Empowering Entrepreneurial Labs: New Lab-Corps Program Accelerates Energy Technologies to Market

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Empowering Entrepreneurial Labs: New Lab-Corps Program Accelerates Energy Technologies to Market

Summary: 
To help increase the rate at which national laboratory discoveries successfully transition into the private sector, the Energy Department today launched Lab-Corps, a new program that will train top lab researchers across the nation how to move high-impact national laboratory-invented technologies into the market.

The Department of Energy national laboratories are American science and engineering powerhouses. These national treasures are generating innovative solutions to the world’s toughest energy challenges. However, promising solutions discovered at the laboratory bench can’t effectively address energy challenges unless and until they are successfully transferred to the marketplace as commercial products and services.

To help increase the rate at which national laboratory discoveries successfully transition into the private sector, the Energy Department today launched Lab-Corps, a new $2.3 million program that will train top lab researchers across the nation how to move high-impact national laboratory-invented technologies into the market. This pilot program supports the Obama Administration’s larger “Lab-to-Market” efforts, which focus on increasing the commercial impact of Federally-funded research and development and generating a greater return on taxpayer investment.

Lab-Corps, which is modeled on the National Science Foundation’s successful Innovation Corps (I-Corps) program, is a specialized technology accelerator and commercialization training curriculum for researchers in our national laboratories who have developed potentially marketable technology breakthroughs. Lab-Corps will initially focus on clean energy technologies. Through Lab-Corps, select labs will support entrepreneurial teams to identify and pursue market applications for new clean energy technologies through direct engagement with industry, entrepreneurs, and investors.

In addition to accelerating successful technology transfer, Lab-Corps will support a commercialization training model that expands upon the popular Lean LaunchPad entrepreneurship curriculum. The Lab-Corps curriculum will be tailored to the unique features of the national laboratories in order to maximize commercial impact and enable lab technologists to pursue a variety of commercialization pathways that extend beyond startup development to include industry agreements, technology licensing, and other partnerships with the private sector.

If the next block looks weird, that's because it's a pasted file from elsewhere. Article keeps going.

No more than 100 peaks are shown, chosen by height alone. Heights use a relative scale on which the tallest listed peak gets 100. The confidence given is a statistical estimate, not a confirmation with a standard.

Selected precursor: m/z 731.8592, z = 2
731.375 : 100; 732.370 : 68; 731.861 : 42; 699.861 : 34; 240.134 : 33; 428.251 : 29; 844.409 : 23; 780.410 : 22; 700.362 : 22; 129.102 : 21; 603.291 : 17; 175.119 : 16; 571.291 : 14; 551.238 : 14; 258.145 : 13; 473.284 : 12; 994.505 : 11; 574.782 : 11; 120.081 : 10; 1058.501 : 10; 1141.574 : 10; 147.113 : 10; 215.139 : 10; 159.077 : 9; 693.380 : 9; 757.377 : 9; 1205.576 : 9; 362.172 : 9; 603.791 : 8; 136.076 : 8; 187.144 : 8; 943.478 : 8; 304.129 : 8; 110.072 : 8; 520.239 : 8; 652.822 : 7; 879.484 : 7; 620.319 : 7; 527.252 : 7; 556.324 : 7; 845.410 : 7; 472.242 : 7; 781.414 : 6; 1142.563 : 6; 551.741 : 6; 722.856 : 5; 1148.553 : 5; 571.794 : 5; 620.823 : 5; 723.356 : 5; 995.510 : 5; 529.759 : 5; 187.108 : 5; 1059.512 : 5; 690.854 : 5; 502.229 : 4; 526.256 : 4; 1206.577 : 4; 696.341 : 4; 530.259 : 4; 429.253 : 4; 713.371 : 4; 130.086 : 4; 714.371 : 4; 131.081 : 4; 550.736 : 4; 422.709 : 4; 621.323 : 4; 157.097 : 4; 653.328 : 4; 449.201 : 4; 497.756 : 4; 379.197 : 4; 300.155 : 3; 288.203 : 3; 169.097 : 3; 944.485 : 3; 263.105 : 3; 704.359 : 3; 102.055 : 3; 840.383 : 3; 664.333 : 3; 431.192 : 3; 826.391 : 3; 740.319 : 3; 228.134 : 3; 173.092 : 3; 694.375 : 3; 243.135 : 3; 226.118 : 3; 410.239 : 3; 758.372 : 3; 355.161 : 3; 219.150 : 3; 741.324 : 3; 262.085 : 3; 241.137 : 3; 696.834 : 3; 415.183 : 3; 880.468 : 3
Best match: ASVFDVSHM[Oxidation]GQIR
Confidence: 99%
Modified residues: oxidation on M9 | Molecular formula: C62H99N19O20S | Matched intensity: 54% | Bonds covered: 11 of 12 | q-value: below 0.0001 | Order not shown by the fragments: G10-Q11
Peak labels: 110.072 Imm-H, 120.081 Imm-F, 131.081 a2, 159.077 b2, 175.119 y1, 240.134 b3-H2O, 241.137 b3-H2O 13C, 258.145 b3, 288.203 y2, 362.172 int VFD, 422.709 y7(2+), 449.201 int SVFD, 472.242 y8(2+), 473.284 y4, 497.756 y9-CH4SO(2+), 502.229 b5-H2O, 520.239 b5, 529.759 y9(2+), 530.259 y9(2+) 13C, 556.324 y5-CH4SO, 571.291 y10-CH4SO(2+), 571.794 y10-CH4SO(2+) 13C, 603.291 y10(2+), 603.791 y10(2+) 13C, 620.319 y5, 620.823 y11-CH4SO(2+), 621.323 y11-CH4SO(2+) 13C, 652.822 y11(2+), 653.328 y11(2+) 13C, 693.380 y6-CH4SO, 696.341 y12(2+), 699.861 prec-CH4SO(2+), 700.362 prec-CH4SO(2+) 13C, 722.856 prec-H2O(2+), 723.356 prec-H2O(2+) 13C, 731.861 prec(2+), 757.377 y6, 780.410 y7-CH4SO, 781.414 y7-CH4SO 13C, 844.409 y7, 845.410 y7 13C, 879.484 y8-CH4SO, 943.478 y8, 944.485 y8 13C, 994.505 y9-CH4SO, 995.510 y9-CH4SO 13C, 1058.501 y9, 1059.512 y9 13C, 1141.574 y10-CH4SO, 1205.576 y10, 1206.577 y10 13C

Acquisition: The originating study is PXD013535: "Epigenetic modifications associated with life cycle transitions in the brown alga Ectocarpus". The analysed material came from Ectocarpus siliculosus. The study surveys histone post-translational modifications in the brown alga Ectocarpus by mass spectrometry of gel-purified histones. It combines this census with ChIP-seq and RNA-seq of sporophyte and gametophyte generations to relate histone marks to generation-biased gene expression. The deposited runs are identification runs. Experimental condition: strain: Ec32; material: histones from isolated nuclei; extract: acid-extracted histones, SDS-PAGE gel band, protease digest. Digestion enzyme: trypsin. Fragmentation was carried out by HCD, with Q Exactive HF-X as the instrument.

Six national laboratories have been selected to participate in the Lab-Corps pilot program. Over the next year, five labs – Argonne National Laboratory, Idaho National Laboratory, Lawrence Berkeley National Laboratory, Lawrence Livermore National Laboratory, and Pacific Northwest National Laboratory – will assemble, train, and support entrepreneurial teams to identify private sector opportunities for commercializing promising sustainable transportation, renewable power, and energy efficiency lab technologies.

A sixth – the National Renewable Energy Laboratory in Golden, Colorado – will leverage its deep expertise in technology commercialization and clean energy sectors to develop, deliver, and manage the Lab-Corps training program across the laboratory sites, with help from Brookhaven National Laboratory, Los Alamos National Laboratory, and Sandia National Laboratory.

If successful, the Lab-Corps pilot could be extended to other national laboratories, helping commercialize even more valuable discoveries across different sectors.  Similarly, a recent collaboration between the National Institutes of Health and the National Science Foundation is bringing this entrepreneurship training model to teams of biomedical researchers.

Programs such as Lab-Corps boost the American public’s return on investment in Federally-funded research by ensuring that more clean energy discoveries funded by taxpayer dollars in the national laboratories successfully make the leap to the marketplace. These commercialized discoveries in turn help cut carbon pollution, protect the environment, and drive our country’s clean energy economy forward.

Tom Kalil is Deputy Director for Technology and Innovation at the White House Office of Science and Technology Policy

David Danielson is Assistant Secretary for Energy Efficiency and Renewable Energy at the U.S. Department of Energy